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Government Imposes $4 Million Fine on Kaiser for Limiting Patients’ Access to Mental Health Care

Press Release, 6/25/13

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$4 Million Fine is Second Largest in DMHC’s History; Action Results from Caregivers’ Complaint to the Agency 

Today, the California Department of Managed Health Care (DMHC) announced a $4 million fine against California’s largest HMO for limiting patients’ access to mental health care. 

The fine affirms the findings of an exhaustive complaint filed by Kaiser Permanente’s frontline mental health clinicians, who are represented by the National Union of Healthcare Workers (NUHW). In November of 2011, NUHW filed a 34-page complaint with the DMHC and has cooperated with the agency’s ensuing 19-month investigation.

In addition to the $4 million fine, the DMHC also filed a “Cease and Desist Order” against Kaiser that emphasizes the risks posed to patients: 

“The Department finds that the Plan’s deficiencies are serious and may put some of its members at risk of harm. Therefore, as set forth in this Order, the Department of Managed Health Care hereby directs the Plan to Cease and Desist from any further violation of the foregoing statutes and regulations in order to protect the interests of enrollees.” (p. 7, Cease and Desist Order)

In a press release, DMHC Director Brent Barnhart reiterated the seriousness of the DMHC’s findings: 

“The Department’s actions are a result of both the seriousness of the deficiencies and the failure of Kaiser to promptly correct them. The Department is taking this action to ensure that Kaiser promptly corrects these deficiencies and provides its patients with the mental health care promised to them by their health plan.”

"This action confirms what every Kaiser clinician knows," said Dr. Andris Skuja, PhD, a psychologist at Kaiser Oakland. "Kaiser doesn't take mental health care for its patients seriously. Our patients have serious needs. The last thing they need is for their care to be illegally curtailed by an HMO that's already making billions in profits, just so Kaiser can make a few more pennies on the dollar at patients' expense."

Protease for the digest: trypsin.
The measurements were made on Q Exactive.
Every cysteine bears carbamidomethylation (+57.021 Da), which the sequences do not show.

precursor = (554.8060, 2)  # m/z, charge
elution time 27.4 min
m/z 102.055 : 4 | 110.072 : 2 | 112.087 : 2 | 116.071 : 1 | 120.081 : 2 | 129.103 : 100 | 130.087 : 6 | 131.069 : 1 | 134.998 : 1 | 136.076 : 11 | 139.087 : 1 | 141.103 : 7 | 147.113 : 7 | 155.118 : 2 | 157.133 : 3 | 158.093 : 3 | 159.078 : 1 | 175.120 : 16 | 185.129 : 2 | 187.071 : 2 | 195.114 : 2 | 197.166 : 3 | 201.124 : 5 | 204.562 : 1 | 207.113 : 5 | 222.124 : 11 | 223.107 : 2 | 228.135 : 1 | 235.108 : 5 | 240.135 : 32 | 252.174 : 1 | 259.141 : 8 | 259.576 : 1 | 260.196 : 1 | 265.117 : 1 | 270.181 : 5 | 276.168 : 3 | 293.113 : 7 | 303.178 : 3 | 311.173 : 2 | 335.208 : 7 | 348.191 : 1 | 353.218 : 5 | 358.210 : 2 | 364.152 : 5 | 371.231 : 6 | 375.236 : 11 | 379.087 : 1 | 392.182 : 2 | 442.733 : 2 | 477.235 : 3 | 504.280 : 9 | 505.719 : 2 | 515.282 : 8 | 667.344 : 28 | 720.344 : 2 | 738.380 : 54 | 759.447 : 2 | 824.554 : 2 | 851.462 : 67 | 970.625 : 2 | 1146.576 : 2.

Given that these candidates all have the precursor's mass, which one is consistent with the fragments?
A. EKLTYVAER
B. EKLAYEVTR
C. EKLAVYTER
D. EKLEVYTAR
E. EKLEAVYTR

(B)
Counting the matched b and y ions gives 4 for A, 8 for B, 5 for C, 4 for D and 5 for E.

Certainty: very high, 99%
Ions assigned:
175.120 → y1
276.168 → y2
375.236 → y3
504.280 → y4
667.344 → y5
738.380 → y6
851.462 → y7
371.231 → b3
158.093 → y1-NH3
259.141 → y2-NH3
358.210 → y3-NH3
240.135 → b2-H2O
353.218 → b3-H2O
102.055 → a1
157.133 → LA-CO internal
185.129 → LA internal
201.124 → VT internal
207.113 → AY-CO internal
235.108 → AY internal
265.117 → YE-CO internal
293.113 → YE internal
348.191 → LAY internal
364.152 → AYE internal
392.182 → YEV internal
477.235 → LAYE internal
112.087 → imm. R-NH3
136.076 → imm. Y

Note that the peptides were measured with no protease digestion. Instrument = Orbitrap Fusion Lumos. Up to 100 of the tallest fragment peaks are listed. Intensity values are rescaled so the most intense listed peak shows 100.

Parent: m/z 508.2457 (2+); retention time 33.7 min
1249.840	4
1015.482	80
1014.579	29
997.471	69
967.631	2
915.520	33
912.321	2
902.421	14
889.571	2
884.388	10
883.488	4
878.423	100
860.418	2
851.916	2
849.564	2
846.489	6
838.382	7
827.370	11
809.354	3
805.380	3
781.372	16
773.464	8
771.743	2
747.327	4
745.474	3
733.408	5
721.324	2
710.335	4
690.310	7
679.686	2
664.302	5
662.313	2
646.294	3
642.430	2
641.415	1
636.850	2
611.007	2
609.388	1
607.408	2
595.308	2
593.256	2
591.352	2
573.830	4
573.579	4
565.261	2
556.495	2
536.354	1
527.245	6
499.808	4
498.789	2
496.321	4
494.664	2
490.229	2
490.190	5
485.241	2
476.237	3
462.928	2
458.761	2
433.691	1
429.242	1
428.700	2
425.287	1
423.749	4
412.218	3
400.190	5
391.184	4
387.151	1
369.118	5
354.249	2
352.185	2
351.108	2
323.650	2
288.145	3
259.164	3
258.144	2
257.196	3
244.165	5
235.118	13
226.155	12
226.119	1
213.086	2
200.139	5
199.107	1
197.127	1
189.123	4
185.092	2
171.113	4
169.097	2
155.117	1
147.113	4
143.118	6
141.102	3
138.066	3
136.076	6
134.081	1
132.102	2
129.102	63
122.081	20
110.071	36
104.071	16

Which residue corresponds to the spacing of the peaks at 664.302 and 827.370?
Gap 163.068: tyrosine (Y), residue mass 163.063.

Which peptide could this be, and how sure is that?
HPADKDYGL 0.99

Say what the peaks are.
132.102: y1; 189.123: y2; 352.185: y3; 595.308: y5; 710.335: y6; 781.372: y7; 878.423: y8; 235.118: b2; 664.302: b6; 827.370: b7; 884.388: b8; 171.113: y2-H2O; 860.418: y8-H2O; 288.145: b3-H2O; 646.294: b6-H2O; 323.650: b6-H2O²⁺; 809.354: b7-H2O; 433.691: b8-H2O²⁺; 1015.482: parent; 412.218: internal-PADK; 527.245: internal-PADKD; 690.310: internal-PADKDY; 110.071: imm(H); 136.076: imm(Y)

The DMHC fined Kaiser due to its violations of four areas of state law. 

• Kaiser committed “systemic access deficiencies” by failing to provide its members with timely access to mental health services. Under California’s “timely access” regulations, HMOs are required to provide appointments to patients within 14 days of their request for mental health services. Instead, large numbers of Kaiser’s patients were required to endure lengthy waits. For example, the DMHC identified three Kaiser medical centers in Southern California where “less than half” of the patients were seen within the required timeframe. (p. 13-14) At some facilities, these failures persisted for ten consecutive months and were so grave that two-thirds of Kaiser’s patients were not seen in a timely fashion during certain months. (p. 14) In Northern California, one Kaiser facility treated fewer than 40% of its patients within the required timeframe. This failure continued for five consecutive months ending January 2012. (p. 14)

• Kaiser’s internal record-keeping system contained numerous problems — including a parallel set of “paper” appointment records that differed from the HMO’s electronic records — that hid patients’ lengthy wait times from government inspectors. 

• Kaiser failed to adequately monitor and correct its violations of state law. Records show that Kaiser was aware of its violations, but failed to take action to correct the problems. 

• Kaiser provided “inaccurate educational materials” to its members that had the effect of dissuading them from pursuing medically necessary care and violated state and federal mental health parity laws. 

The impact of Kaiser’s violations is massive. With more than 7 million enrollees, Kaiser is the largest HMO in California and is the largest private-sector provider of mental health services in the state. It delivers care to patients with conditions that range from depression, anxiety disorders and autism to bi-polar disorder, schizophrenia and suicidal ideation.

Kaiser's failure to meet state standards results in significant and unnecessary suffering by patients, many of whom are coping with serious trauma, are in severe emotional distress and are in acute need of timely care.

According to the DMHC’s report:

"If the Plan [Kaiser] does not effectively monitor wait times and ensure that enrollees are not waiting excessively for an initial appointment or between appointments with their provider, significant numbers of enrollees with untreated or prolonged health conditions may suffer harm.” (p. 10)

Read more about Kaiser's mental health care deficiencies: http://www.nuhw.org/caredenied

 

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